In essence, for the nonprofit that wants to secure corporate support, its brand value provides a rationale for why a business should consider partnering with it. Brand value provides a measure of the assets the nonprofit brings to the table and puts it on an equal footing in the relationship. As the report states, “Valuing brands gives organizations a license to demonstrate to companies and other partners that there is an established and justified cost to aligning with nonprofits.”

This is not something that only the “big guys” (e.g., the nonprofit “power brand 100”) have access to. In fact, community-based nonprofits typically have significant brand value, as demonstrated by the strong support they derive from their local communities. In the context of cross-sector partnerships, this can be leveraged effectively with local businesses and corporations.

A note regarding cross-sector partnerships: Before entering into a partnership, a nonprofit should carefully assess the potential corporate partner’s brand value and determine if there is a good match between their brands.

In sum, every nonprofit has a brand. It is an essential asset that should be developed, protected and leveraged. It reflects the nonprofit’s mission, vision and values, and the impact it has in making our world a better place. Through their work to create positive social change, nonprofits are able to cultivate deep and lasting communities of supporters. This is a significant component of nonprofits’ “brand power” and an important factor in securing the resources nonprofits need to advance their missions.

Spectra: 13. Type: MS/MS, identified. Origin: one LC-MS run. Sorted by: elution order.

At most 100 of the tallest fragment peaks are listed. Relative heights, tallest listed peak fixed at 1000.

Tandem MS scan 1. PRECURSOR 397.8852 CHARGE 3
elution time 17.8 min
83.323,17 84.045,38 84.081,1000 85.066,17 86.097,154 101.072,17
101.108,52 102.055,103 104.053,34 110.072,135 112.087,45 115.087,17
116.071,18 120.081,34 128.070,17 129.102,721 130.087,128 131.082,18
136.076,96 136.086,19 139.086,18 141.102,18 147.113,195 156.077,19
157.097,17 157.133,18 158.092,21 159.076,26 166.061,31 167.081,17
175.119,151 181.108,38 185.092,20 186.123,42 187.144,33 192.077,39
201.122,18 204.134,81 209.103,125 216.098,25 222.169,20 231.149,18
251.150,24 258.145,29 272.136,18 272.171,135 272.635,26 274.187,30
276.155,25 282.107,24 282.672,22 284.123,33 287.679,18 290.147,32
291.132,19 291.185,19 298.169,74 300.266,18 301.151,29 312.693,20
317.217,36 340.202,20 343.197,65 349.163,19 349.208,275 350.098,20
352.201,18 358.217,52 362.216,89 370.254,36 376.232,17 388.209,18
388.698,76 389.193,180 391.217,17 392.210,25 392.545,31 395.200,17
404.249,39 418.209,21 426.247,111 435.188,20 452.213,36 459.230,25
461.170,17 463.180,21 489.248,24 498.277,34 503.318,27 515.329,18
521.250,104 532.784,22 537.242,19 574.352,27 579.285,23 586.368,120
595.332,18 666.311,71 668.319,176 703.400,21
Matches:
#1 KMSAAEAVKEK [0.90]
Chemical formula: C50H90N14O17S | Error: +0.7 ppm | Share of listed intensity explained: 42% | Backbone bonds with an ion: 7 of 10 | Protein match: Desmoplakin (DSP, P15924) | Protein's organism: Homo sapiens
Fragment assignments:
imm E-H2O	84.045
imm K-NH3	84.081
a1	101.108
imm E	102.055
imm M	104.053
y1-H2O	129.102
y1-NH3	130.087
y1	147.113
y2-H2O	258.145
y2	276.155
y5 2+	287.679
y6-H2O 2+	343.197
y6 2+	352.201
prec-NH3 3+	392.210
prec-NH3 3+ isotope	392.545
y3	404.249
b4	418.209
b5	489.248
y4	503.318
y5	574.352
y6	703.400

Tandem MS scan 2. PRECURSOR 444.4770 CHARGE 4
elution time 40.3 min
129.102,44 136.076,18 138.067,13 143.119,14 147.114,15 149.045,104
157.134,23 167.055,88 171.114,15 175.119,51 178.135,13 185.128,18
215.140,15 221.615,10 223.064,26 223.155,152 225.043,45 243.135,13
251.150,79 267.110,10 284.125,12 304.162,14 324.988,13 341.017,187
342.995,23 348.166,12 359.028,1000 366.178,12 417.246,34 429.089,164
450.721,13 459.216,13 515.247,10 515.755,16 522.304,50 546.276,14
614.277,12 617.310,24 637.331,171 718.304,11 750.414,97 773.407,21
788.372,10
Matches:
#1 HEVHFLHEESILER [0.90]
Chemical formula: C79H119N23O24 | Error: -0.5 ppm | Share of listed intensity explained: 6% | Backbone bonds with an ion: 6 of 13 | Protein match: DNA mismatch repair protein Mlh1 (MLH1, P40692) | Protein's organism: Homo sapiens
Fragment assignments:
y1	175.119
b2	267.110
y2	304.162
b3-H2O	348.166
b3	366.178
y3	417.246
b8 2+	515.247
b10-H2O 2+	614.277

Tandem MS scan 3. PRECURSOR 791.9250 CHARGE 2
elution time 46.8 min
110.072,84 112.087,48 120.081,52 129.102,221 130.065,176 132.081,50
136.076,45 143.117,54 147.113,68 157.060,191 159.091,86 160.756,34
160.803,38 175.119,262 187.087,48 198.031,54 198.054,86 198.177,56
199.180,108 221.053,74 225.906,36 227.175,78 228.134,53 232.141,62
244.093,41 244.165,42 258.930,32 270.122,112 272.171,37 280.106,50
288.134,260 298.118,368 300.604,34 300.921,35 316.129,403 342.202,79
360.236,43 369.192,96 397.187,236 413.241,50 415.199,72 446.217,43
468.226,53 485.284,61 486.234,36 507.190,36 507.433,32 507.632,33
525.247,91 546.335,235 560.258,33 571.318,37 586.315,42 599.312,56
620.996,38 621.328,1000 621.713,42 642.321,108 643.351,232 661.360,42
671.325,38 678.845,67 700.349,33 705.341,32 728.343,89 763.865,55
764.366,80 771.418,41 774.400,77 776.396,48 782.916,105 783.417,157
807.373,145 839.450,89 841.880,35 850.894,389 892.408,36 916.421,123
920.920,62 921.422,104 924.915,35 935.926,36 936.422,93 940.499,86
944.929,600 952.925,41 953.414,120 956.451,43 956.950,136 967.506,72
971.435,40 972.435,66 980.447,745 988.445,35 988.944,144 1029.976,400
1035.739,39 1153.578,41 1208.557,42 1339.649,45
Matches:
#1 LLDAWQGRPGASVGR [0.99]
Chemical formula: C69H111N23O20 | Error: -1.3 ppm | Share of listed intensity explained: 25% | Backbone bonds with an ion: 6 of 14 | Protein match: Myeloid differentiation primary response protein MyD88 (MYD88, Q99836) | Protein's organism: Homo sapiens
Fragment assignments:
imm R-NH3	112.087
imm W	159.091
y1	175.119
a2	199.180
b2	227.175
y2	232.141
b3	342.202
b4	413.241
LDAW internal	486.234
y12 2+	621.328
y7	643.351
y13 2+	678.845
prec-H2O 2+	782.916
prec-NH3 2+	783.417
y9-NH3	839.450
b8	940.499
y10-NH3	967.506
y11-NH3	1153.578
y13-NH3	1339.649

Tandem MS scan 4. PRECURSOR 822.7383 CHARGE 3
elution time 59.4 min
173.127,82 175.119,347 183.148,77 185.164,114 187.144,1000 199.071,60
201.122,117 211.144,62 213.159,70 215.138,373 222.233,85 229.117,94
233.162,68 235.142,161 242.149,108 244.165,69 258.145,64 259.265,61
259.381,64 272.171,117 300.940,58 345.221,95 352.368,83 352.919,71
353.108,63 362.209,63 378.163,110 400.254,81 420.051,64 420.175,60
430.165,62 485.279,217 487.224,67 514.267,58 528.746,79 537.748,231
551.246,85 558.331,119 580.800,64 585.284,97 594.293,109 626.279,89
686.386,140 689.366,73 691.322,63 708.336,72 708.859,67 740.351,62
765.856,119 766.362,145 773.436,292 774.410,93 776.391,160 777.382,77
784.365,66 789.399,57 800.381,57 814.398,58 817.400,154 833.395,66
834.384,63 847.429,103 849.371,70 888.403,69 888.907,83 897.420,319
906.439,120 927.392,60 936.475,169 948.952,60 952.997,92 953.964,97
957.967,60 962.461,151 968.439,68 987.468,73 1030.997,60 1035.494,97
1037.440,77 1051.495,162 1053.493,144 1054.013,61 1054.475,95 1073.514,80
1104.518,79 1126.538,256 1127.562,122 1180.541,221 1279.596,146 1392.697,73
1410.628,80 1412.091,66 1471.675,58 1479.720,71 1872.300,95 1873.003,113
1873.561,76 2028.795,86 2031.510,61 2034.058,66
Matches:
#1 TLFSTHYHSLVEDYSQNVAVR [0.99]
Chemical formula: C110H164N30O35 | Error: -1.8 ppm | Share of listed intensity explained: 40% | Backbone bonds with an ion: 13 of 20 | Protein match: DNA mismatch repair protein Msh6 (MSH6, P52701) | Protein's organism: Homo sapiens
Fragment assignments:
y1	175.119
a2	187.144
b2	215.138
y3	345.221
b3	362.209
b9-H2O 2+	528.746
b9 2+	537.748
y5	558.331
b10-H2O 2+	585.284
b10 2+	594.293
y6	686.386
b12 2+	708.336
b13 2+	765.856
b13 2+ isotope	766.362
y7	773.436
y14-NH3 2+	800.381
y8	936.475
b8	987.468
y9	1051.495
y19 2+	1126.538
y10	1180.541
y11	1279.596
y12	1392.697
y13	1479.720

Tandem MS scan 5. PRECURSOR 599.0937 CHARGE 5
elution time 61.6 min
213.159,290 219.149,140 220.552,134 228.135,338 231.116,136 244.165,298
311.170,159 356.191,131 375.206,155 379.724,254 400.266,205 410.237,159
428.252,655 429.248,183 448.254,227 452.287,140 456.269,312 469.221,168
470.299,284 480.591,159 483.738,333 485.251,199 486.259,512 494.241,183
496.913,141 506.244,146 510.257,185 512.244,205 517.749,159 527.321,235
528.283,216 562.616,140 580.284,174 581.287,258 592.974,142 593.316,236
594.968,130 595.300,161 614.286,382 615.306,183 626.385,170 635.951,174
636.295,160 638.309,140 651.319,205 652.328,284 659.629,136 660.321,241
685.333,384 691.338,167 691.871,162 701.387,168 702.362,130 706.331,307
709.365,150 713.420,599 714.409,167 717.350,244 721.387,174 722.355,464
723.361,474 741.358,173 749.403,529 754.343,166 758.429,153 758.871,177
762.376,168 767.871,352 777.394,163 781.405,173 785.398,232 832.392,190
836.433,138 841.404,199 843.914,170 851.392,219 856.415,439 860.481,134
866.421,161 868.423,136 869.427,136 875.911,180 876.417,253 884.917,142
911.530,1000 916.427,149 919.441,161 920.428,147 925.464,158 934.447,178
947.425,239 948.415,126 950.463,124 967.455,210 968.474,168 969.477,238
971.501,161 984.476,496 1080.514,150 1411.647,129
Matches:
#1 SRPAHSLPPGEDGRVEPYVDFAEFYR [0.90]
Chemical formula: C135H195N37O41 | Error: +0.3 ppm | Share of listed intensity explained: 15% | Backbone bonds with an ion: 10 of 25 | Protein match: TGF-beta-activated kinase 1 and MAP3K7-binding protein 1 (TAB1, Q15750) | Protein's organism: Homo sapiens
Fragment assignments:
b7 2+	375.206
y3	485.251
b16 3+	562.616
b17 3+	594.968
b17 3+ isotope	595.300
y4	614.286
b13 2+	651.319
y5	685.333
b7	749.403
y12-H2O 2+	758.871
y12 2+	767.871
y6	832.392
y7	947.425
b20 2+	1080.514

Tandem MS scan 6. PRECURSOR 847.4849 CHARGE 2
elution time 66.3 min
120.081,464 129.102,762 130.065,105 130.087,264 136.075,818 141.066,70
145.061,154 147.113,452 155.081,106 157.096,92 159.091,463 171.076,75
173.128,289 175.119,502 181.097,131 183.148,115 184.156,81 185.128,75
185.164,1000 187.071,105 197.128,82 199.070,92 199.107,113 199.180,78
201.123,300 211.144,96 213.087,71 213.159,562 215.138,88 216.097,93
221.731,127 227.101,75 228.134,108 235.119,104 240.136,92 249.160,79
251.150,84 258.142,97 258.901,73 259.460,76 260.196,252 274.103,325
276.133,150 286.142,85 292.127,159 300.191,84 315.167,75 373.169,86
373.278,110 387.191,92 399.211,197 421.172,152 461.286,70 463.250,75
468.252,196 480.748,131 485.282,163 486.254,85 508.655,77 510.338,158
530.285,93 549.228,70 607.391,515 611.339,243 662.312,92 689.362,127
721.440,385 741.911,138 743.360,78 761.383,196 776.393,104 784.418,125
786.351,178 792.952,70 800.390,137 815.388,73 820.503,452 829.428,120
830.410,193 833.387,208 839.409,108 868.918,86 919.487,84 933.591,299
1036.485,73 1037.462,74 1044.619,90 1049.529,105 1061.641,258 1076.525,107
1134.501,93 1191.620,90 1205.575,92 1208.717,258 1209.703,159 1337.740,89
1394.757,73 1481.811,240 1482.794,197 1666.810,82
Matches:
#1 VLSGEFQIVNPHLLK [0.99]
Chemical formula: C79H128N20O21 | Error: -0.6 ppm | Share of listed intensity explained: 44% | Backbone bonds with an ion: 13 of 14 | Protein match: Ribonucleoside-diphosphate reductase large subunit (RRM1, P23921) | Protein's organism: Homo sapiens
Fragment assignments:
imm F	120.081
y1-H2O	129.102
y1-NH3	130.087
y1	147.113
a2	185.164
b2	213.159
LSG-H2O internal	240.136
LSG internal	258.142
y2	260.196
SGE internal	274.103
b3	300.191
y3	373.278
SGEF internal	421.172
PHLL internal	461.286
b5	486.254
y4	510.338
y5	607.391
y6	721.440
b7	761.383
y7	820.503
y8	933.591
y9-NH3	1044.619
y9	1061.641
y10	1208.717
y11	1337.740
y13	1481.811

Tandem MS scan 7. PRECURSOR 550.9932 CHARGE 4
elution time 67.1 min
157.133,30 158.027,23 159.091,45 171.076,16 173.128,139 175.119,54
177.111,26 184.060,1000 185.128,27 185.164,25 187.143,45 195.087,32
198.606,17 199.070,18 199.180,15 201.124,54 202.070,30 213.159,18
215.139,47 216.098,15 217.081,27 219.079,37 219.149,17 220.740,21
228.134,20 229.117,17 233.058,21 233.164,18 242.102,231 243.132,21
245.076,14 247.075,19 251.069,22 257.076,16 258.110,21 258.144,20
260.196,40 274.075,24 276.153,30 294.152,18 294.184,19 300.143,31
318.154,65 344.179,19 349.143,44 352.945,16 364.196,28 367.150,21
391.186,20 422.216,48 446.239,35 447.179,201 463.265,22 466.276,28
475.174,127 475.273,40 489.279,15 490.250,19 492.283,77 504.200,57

See also:

Breakthrough Nonprofit Branding: Seven Principles to Power Extraordinary Results

Marketing Series–Volume One: Building a Persuasive Case, Seven Transformative Branding Principles, Multi-faceted Strategies and Bonding with Brands for Life

Measuring the Networked Nonprofit

Brainfluence: 100 Ways to Persuade and Convince Consumers with Neuromarketing

Image credits: r2integrated.com, brandequity.com, photosfine.wordpress.com

 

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Before you can get buy-in, people need to feel the problem

Picture this: you’re in the middle of presenting your proposal and a person at the far end of the table raises her hand. “I’m not even sure the ‘problem’ you’re describing exists, or is a big deal at all!” How do you deal with that?